Friday, 9 March 2012

Udaipur to Jaipur

In which even the dogs and cows get involved in playing Holi
Starring a human napkin dispenser and a persistent Lilliputian

Pancham and Fatima on the train
We went to Jaipur by overnight train in the ‘super deluxe’ class. This was fantastic because it meant there were only 8 people in each compartment and there was intermittently throughout the night,  little blasts of air conditioning.  Best of all though you get a brown bag of clean, ironed linen.  We arrived at around 5:30am and set off again after a quick nap for a non-stop day of sightseeing that, having not really eaten anything for nearly 48hrs, I was ill equipped to deal with. 

Most of our time was spent at the Amber Fort which is someway outside of the city in a chain of forts and palaces strung out along the ridge of the surrounding hills.  Every tourist in Rajasthan, if not in India, was also there.  A large number of them were making their way up the “steep” steps in a long train of elephants whose path we had to cross at various points.  This was the only time in the whole of Asia that you had to really look before crossing the street – everywhere else the traffic just flows unhindered around you.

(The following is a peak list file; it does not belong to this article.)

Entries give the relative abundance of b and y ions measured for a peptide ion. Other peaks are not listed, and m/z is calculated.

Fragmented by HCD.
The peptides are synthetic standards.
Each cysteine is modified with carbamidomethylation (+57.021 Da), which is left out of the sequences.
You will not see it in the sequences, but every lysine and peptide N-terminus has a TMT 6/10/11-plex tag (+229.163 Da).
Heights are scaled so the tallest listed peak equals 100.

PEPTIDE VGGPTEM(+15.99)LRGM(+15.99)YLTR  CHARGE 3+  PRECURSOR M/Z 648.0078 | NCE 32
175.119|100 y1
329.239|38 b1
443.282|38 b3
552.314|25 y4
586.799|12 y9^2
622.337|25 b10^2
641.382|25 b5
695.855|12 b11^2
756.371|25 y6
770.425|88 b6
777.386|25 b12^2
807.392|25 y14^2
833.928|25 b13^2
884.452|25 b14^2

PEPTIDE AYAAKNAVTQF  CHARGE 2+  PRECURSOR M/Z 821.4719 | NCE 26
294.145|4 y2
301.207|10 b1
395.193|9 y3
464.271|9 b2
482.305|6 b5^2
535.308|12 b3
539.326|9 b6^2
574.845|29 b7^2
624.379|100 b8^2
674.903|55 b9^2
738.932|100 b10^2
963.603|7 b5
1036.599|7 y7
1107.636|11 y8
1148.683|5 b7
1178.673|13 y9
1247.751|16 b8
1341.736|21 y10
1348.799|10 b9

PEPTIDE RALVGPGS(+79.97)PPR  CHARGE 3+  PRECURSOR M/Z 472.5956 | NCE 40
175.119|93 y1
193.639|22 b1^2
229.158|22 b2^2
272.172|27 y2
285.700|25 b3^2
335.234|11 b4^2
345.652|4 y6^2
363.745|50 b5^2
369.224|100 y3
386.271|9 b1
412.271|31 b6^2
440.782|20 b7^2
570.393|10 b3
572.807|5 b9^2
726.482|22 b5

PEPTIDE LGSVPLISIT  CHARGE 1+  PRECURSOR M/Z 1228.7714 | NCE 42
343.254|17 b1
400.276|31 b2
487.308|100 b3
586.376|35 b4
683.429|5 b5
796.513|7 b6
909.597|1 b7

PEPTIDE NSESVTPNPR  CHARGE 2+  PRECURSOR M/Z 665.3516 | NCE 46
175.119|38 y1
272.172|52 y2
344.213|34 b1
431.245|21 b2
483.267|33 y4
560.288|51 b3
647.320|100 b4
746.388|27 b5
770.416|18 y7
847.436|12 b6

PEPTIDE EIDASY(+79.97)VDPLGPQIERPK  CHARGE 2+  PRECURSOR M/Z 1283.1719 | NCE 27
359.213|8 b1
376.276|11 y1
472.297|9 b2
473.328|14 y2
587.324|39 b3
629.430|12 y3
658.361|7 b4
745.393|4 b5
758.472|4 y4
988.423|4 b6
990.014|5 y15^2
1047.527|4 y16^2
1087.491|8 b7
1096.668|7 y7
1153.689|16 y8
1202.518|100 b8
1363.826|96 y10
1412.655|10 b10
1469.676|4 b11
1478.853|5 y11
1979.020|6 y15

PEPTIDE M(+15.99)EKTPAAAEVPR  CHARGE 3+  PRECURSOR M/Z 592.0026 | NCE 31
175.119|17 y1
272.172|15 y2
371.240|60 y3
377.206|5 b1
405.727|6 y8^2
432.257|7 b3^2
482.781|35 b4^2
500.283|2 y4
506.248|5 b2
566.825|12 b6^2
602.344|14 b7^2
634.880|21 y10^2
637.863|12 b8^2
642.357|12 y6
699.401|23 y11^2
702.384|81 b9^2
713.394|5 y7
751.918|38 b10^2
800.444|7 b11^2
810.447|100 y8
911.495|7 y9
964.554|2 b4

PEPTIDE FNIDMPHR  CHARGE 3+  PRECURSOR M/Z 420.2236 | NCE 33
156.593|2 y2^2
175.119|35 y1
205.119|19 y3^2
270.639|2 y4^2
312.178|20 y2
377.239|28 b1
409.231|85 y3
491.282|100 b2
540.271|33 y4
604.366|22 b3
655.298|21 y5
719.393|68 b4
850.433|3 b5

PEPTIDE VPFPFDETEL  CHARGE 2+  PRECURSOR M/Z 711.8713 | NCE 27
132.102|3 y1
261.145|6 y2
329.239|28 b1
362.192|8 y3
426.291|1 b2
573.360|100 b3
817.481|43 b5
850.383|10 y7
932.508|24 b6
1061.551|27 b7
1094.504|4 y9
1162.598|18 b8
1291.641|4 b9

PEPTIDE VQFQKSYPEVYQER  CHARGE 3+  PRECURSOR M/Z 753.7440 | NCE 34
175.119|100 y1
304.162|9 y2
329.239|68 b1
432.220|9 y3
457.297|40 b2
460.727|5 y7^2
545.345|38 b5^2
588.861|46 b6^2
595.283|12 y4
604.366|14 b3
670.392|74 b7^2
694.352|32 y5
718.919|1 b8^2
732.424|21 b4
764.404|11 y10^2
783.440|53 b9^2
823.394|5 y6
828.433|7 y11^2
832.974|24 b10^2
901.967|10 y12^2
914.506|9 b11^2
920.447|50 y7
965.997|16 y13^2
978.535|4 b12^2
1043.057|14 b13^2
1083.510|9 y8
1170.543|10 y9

Once through the main Sun Gate you come out into a huge courtyard which is quite a grand spectacle when viewed from the terrace above – one of those places where you have the feeling that you can’t quite believe you are there.  The palace took three generations of Maharajas over 100 years to build and once I got over the irritation of having to push and shove through the crowds to see anything I rather liked it!  The most interesting room was the winter bedroom – really small and completely covered in mirrors.

We had lunch at a local place around the corner  - well everyone else had lunch.  I had another damn lassi.  The entertainment here was provided by a man whose job it was to stand outside the bathroom holding a fan of paper napkins and offering them to everyone as they emerged. 

That was followed by a rush around the City Palace which had some gorgeous peacock mosaics and then Jantar Mantar which is an extraordinary colletion of enormous astrological instruments were built over 300 years ago and tell you all sorts of things from the position of the planets in the sky to the time – accurate to within 2 seconds.